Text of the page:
Miranha imbellis (Walker, 1858) can be found in Mexico and Central America.
Miranha imbellis is a member of the Zammarini tribe of cicadas, known for their Dracula/Vampire-style pronotal collars. One way to sort the M. imbellis from other members of this tribe is the infuscations (dark colorations) on its wings are relatively pale compared to Zammara cicadas, but not absent like the Odopoea azteca or Daza montezuma, and more obvious than Odopoea degiacomii. See this page to compare.
Species: Miranha imbellis (Walker, 1858)
Miranha genus description by W. L. Distant:
Characters. — Head (including eves) a little narrower than base of mesonotum. the front moderately prominent, but only about half the length of vertex, lateral margins of vertex a little convex; pronotum about as long as mesonotum, its lateral margins ampliate and medially angulate ; abdomen about as long as space between apex of head and base of cruciform elevation, its lateral areas above moderately oblique, the tympanal orifices inwardly covered but outwardly exposed; abdomen beneath with the disk oblique on each side, but with the lateral margins broadly subreflected ; rostrum passing the posterior coxœ; opercula small, transverse; tarsi three-jointed ; tegmina and wings hyaline, the first with eight apical areas, and the basal cell considerably longer than broad.
- The illustration comes from the journal Genera Insectorum, and a specific article from 1914 by W. L. Distant titled Homoptera. Fam. Cicadidae, Subfam, Gaeaninae. Read it on the Biodiversity Heritage Library website.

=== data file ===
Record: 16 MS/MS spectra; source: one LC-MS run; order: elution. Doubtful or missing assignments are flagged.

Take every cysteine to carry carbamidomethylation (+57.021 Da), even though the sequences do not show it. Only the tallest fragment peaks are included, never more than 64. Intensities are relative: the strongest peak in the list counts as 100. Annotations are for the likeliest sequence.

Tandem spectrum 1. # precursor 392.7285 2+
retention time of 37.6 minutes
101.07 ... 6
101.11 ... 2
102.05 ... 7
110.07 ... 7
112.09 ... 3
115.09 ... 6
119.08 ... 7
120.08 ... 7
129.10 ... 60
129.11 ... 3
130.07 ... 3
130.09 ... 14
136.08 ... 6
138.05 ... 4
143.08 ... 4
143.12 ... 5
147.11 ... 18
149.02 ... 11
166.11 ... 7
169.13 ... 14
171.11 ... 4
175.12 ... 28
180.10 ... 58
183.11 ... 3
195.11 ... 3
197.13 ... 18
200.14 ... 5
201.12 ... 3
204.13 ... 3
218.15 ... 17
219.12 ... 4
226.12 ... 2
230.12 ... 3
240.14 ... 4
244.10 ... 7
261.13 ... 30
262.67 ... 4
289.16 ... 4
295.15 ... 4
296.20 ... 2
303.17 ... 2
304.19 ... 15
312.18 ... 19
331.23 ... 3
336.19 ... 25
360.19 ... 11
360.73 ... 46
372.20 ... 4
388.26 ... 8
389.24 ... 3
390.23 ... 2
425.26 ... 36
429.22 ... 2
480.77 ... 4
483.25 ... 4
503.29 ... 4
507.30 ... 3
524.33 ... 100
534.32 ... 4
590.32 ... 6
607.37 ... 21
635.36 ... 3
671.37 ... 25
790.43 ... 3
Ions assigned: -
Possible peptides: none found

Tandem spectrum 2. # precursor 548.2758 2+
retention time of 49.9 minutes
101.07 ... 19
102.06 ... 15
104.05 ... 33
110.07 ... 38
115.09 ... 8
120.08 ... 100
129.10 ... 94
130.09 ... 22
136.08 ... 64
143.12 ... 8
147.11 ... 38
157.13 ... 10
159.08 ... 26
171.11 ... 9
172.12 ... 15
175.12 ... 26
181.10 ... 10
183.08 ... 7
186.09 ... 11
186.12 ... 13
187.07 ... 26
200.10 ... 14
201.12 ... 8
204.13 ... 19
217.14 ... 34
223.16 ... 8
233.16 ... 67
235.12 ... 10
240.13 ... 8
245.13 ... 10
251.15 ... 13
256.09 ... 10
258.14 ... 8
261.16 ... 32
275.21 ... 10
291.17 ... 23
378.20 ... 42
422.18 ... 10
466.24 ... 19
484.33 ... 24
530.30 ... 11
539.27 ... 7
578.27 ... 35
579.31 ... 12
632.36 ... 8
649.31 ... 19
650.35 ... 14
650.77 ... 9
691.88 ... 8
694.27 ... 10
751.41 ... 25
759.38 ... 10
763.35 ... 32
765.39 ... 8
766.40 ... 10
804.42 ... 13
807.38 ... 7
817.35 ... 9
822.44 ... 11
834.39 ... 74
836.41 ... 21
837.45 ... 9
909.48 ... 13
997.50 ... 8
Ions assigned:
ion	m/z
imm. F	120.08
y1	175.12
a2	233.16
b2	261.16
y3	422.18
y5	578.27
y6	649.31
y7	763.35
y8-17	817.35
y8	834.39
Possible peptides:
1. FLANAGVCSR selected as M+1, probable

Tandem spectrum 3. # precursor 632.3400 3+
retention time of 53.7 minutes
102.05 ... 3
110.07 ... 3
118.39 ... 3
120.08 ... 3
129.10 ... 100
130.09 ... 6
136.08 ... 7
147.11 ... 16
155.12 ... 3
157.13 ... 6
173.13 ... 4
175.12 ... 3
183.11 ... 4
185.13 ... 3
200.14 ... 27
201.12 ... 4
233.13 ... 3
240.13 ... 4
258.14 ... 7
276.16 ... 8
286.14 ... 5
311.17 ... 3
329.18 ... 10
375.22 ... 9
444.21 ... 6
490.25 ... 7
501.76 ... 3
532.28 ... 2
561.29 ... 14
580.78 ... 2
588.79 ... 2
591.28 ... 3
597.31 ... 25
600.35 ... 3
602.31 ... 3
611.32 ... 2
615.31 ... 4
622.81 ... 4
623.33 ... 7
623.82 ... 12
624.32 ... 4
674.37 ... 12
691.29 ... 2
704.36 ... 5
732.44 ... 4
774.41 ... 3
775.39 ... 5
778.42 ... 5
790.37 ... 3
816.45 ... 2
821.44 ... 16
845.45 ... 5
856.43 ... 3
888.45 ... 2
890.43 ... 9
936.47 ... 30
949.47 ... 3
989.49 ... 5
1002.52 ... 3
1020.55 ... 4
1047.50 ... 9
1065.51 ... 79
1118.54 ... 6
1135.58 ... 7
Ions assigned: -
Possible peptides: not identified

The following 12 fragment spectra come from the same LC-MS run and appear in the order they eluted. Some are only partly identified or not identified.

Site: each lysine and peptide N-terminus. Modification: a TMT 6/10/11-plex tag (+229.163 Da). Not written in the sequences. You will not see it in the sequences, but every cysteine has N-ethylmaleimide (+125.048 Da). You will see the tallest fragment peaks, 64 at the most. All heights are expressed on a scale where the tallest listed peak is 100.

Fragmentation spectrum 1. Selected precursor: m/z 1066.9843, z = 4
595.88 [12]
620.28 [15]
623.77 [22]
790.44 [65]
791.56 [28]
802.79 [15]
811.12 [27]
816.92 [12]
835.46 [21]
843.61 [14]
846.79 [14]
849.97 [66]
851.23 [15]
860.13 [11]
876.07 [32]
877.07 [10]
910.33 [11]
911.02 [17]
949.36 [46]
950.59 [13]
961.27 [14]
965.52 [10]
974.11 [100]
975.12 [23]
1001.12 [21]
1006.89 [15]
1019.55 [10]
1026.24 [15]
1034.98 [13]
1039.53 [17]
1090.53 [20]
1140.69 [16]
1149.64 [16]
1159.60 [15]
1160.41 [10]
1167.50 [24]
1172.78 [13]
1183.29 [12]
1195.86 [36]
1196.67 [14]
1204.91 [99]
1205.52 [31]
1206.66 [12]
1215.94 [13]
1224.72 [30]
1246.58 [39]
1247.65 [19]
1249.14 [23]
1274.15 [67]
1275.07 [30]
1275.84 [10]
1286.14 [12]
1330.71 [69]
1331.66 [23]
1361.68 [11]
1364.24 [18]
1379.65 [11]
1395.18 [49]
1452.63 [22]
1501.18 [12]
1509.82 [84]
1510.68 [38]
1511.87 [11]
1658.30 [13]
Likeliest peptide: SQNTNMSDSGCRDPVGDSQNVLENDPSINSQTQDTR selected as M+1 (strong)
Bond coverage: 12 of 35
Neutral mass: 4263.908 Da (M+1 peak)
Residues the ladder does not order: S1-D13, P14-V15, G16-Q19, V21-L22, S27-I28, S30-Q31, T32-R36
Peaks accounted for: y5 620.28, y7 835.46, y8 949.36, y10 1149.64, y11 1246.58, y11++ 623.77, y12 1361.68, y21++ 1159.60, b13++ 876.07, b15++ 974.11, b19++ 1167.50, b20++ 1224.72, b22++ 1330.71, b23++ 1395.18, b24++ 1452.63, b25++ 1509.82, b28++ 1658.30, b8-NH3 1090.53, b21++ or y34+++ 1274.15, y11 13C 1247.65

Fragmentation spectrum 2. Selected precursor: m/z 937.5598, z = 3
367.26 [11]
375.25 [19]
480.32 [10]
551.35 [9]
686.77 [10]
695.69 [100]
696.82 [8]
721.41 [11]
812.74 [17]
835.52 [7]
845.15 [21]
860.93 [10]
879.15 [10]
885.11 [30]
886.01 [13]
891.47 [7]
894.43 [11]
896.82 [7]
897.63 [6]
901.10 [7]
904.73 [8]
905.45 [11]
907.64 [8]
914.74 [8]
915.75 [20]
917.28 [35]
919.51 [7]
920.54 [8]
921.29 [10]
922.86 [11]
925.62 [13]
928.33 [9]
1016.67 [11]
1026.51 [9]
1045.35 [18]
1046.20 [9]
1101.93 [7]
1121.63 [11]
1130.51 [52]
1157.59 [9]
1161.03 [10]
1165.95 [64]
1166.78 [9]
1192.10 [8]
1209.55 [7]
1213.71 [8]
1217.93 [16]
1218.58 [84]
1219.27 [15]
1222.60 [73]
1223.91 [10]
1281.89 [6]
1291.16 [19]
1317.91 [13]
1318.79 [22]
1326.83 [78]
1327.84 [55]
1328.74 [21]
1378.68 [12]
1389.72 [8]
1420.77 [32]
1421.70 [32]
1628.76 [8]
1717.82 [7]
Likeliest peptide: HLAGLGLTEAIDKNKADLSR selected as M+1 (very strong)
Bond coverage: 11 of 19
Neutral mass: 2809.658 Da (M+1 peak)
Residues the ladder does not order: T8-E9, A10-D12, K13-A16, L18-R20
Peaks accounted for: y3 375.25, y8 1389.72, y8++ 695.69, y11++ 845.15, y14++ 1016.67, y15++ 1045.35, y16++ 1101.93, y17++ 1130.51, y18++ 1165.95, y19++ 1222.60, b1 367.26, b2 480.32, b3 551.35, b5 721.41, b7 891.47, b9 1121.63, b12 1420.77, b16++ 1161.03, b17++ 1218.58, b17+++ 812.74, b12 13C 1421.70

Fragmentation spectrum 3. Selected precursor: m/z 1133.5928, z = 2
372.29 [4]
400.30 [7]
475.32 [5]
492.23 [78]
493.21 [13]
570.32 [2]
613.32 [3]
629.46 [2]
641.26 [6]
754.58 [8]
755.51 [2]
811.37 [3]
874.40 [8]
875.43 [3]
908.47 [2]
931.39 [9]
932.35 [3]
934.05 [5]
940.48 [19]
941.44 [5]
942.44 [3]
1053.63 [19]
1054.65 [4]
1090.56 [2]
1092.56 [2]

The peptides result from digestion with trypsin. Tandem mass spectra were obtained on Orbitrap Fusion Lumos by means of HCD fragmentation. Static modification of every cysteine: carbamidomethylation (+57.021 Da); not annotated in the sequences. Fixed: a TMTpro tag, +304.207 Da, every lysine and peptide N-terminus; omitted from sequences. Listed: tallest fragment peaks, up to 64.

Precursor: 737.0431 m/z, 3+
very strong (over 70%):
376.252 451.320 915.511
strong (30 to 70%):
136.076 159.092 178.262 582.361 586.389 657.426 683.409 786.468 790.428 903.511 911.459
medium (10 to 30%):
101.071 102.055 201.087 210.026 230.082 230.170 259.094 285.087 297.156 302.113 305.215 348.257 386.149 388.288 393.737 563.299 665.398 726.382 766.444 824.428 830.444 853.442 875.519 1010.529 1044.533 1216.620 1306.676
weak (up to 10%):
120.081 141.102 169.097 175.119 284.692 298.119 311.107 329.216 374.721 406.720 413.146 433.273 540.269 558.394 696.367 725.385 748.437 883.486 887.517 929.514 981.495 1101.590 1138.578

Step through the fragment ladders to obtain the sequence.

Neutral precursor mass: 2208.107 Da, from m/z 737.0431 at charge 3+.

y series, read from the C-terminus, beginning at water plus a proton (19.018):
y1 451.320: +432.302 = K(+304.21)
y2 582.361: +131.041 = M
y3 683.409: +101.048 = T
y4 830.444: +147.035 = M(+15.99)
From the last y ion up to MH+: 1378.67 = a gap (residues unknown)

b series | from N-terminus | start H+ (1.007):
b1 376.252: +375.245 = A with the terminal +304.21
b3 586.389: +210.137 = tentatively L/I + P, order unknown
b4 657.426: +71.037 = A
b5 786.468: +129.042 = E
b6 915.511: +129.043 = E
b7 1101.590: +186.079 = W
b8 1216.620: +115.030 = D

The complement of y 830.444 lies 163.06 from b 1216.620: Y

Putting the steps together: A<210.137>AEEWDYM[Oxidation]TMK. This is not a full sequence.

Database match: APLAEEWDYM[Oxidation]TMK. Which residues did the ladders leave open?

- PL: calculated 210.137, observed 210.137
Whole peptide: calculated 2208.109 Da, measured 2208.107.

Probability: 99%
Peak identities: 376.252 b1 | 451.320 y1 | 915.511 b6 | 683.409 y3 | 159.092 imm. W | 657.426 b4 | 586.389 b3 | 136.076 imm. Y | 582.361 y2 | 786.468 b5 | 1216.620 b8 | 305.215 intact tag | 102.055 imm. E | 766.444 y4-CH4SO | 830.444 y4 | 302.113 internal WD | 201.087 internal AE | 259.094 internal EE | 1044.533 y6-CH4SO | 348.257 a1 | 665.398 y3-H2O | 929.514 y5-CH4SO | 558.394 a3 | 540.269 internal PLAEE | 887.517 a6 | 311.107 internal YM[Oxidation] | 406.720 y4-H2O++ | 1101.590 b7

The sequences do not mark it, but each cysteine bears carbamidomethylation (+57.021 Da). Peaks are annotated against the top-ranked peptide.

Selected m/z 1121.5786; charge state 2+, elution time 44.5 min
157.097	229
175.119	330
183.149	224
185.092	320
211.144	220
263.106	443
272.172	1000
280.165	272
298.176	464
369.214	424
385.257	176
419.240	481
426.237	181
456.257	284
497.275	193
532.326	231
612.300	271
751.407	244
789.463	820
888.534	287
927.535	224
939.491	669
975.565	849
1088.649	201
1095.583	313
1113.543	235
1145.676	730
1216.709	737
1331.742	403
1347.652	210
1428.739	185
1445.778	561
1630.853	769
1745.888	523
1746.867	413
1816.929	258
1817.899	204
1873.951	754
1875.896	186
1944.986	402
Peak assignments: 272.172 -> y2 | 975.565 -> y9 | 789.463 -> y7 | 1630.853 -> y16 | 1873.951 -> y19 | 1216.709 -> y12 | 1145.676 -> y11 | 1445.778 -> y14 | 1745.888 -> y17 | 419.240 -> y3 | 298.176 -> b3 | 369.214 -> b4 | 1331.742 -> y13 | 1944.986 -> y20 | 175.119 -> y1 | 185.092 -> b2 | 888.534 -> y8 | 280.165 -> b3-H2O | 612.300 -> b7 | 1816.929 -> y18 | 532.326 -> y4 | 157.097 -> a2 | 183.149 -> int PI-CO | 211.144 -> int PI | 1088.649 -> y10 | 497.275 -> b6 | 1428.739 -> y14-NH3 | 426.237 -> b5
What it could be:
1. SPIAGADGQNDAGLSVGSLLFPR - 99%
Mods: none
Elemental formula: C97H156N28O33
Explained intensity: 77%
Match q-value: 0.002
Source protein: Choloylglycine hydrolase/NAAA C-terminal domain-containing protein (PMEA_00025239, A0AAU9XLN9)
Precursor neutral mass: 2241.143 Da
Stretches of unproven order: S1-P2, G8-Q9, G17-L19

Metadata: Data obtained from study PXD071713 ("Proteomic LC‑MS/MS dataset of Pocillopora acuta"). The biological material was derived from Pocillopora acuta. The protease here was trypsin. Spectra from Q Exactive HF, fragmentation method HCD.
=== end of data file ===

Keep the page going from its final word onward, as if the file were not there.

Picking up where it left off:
- Species name information/verification comes from Allen Sanborn’s Catalogue of the Cicadoidea (Hemiptera: Auchenorrhyncha).
Most of the information on this website is focused on cicadas of the U.S.A. and Canada. There are plenty of cicadas south of the U.S., of course. Recently we started getting identification (ID) requests for cicadas of Mexico, and with the help of experts (Geert Goemans and Allen Sanborn) and a paper from the early 20th century, I was able to ID them all.
A large number of the IDs were for cicadas with pronounced pronotal collars. Many of these look like the same species, but they’re not. Many of these species are found from Mexico, throughout Central America down to South America.
On this page are six collared cicadas that exist in Mexico, Central America and South America. Illustrations come from Insecta. Rhynchota. Hemiptera-Homoptera. Vol. I by W. L. Distant and The Rev Canon W. W. Fowler, F.L.S. I updated the names to their current names (the source is about 100 years behind the times, expectedly so). Note that the illustrations from this document are of dead specimens, so the colors were faded at the time they were illustrated.
Daza montezuma (Walker, 1850)
Formerly Odopoea montezuma. This cicada is actually tourquois to pale blue when alive. Red eyes. No infuscation (coloration) in the wings. Link to original illustration..
Zammara smaragdina Walker, 1850
Green with black infuscation in the wings.
Here is a photo by Andreas Key (taken in Ecuador):
Zammara calochroma Walker, 1858
Green with remarkable black infuscation in the wings.
Miranha imbellis (Walker, 1858)
formerly Odopoea imbellis
Procollina medea (Stål, 1864)
formerly Odopoea medea
Odopoea azteca Distant, 1881
- Allen F. Sanborn. Catalogue of the Cicadoidea (Hemiptera: Auchenorrhyncha). Academic Press. 2014. 10.1016/B978-0-12-416647-9.00001-2
- Goemans, Geert. (2010). A historical overview of the classification of the Neotropical tribe Zammarini (Hemiptera, Cicadidae) with a key to genera. ZooKeys. 43. 10.3897/zookeys.43.386.
- This flicker gallery of cicadas with collars. I think Geert curates this.
- W. L. Distant et al. Insecta. Rhynchota. Hemiptera-Homoptera. Vol. I (1881-1905)
- A recent, related article by Allen: Allen F. Sanborn. 2018. The cicada genus Procollina Metcalf, 1952 (Hemiptera: Cicadidae): Redescription including fourteen new species, with a key to the species of the subtribe Dazina Kato, 1932 rev. stat., the description of the Aragualnini n. tribe, and one new combination. Zootaxa 4389(1):1. 10.11646/zootaxa.4389.1.1.